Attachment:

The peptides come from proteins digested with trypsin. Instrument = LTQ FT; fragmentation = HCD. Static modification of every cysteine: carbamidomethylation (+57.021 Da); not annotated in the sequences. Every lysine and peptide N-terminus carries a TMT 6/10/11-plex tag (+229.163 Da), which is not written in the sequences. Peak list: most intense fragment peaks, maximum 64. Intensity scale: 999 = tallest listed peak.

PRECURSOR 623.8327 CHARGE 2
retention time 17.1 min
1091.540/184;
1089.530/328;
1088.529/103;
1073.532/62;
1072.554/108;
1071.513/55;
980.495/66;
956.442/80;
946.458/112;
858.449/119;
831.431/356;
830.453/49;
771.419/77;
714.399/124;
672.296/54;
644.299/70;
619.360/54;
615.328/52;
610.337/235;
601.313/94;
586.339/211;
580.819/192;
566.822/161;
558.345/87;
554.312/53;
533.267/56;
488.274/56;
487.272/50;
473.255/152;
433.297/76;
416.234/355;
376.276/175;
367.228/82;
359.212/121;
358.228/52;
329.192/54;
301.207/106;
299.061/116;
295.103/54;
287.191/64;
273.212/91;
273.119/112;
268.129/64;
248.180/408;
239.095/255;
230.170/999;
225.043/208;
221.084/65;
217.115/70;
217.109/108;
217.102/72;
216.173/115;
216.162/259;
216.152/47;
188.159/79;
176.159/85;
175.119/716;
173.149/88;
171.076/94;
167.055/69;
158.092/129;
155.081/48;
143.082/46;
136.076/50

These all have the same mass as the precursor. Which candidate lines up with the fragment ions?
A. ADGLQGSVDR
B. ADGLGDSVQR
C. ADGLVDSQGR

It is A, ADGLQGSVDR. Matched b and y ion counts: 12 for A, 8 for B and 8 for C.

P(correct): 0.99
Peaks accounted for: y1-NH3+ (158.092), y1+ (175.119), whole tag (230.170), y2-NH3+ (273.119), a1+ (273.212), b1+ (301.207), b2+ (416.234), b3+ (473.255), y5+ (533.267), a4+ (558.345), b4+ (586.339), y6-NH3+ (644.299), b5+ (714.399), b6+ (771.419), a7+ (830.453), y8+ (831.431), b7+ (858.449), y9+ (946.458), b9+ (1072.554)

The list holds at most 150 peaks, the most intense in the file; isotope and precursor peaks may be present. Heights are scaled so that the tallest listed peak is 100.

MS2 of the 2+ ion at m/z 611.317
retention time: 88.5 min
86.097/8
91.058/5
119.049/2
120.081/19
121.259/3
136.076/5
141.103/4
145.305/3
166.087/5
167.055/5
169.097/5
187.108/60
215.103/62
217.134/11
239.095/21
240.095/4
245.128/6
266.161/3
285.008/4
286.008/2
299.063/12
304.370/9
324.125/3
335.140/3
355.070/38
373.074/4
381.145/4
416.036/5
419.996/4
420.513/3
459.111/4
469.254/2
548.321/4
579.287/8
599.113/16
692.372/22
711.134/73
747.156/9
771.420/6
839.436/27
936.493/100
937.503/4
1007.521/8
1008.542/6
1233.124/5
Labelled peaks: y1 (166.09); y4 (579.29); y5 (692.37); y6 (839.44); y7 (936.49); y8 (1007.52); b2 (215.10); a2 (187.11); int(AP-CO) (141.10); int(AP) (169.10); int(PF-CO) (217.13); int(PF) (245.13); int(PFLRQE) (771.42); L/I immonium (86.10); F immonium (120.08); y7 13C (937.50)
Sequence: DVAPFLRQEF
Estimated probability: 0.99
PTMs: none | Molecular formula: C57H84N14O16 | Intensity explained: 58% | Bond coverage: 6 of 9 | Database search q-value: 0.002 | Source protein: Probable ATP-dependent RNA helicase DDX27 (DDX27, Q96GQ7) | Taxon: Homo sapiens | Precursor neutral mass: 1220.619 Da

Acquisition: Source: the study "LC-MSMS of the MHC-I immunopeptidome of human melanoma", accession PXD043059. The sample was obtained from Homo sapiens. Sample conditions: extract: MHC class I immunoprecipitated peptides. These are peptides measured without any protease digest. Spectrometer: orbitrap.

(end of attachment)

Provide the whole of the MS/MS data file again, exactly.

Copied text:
The peptides come from proteins digested with trypsin. Instrument = LTQ FT; fragmentation = HCD. Static modification of every cysteine: carbamidomethylation (+57.021 Da); not annotated in the sequences. Every lysine and peptide N-terminus carries a TMT 6/10/11-plex tag (+229.163 Da), which is not written in the sequences. Peak list: most intense fragment peaks, maximum 64. Intensity scale: 999 = tallest listed peak.

PRECURSOR 623.8327 CHARGE 2
retention time 17.1 min
1091.540/184;
1089.530/328;
1088.529/103;
1073.532/62;
1072.554/108;
1071.513/55;
980.495/66;
956.442/80;
946.458/112;
858.449/119;
831.431/356;
830.453/49;
771.419/77;
714.399/124;
672.296/54;
644.299/70;
619.360/54;
615.328/52;
610.337/235;
601.313/94;
586.339/211;
580.819/192;
566.822/161;
558.345/87;
554.312/53;
533.267/56;
488.274/56;
487.272/50;
473.255/152;
433.297/76;
416.234/355;
376.276/175;
367.228/82;
359.212/121;
358.228/52;
329.192/54;
301.207/106;
299.061/116;
295.103/54;
287.191/64;
273.212/91;
273.119/112;
268.129/64;
248.180/408;
239.095/255;
230.170/999;
225.043/208;
221.084/65;
217.115/70;
217.109/108;
217.102/72;
216.173/115;
216.162/259;
216.152/47;
188.159/79;
176.159/85;
175.119/716;
173.149/88;
171.076/94;
167.055/69;
158.092/129;
155.081/48;
143.082/46;
136.076/50

These all have the same mass as the precursor. Which candidate lines up with the fragment ions?
A. ADGLQGSVDR
B. ADGLGDSVQR
C. ADGLVDSQGR

It is A, ADGLQGSVDR. Matched b and y ion counts: 12 for A, 8 for B and 8 for C.

P(correct): 0.99
Peaks accounted for: y1-NH3+ (158.092), y1+ (175.119), whole tag (230.170), y2-NH3+ (273.119), a1+ (273.212), b1+ (301.207), b2+ (416.234), b3+ (473.255), y5+ (533.267), a4+ (558.345), b4+ (586.339), y6-NH3+ (644.299), b5+ (714.399), b6+ (771.419), a7+ (830.453), y8+ (831.431), b7+ (858.449), y9+ (946.458), b9+ (1072.554)

The list holds at most 150 peaks, the most intense in the file; isotope and precursor peaks may be present. Heights are scaled so that the tallest listed peak is 100.

MS2 of the 2+ ion at m/z 611.317
retention time: 88.5 min
86.097/8
91.058/5
119.049/2
120.081/19
121.259/3
136.076/5
141.103/4
145.305/3
166.087/5
167.055/5
169.097/5
187.108/60
215.103/62
217.134/11
239.095/21
240.095/4
245.128/6
266.161/3
285.008/4
286.008/2
299.063/12
304.370/9
324.125/3
335.140/3
355.070/38
373.074/4
381.145/4
416.036/5
419.996/4
420.513/3
459.111/4
469.254/2
548.321/4
579.287/8
599.113/16
692.372/22
711.134/73
747.156/9
771.420/6
839.436/27
936.493/100
937.503/4
1007.521/8
1008.542/6
1233.124/5
Labelled peaks: y1 (166.09); y4 (579.29); y5 (692.37); y6 (839.44); y7 (936.49); y8 (1007.52); b2 (215.10); a2 (187.11); int(AP-CO) (141.10); int(AP) (169.10); int(PF-CO) (217.13); int(PF) (245.13); int(PFLRQE) (771.42); L/I immonium (86.10); F immonium (120.08); y7 13C (937.50)
Sequence: DVAPFLRQEF
Estimated probability: 0.99
PTMs: none | Molecular formula: C57H84N14O16 | Intensity explained: 58% | Bond coverage: 6 of 9 | Database search q-value: 0.002 | Source protein: Probable ATP-dependent RNA helicase DDX27 (DDX27, Q96GQ7) | Taxon: Homo sapiens | Precursor neutral mass: 1220.619 Da

Acquisition: Source: the study "LC-MSMS of the MHC-I immunopeptidome of human melanoma", accession PXD043059. The sample was obtained from Homo sapiens. Sample conditions: extract: MHC class I immunoprecipitated peptides. These are peptides measured without any protease digest. Spectrometer: orbitrap.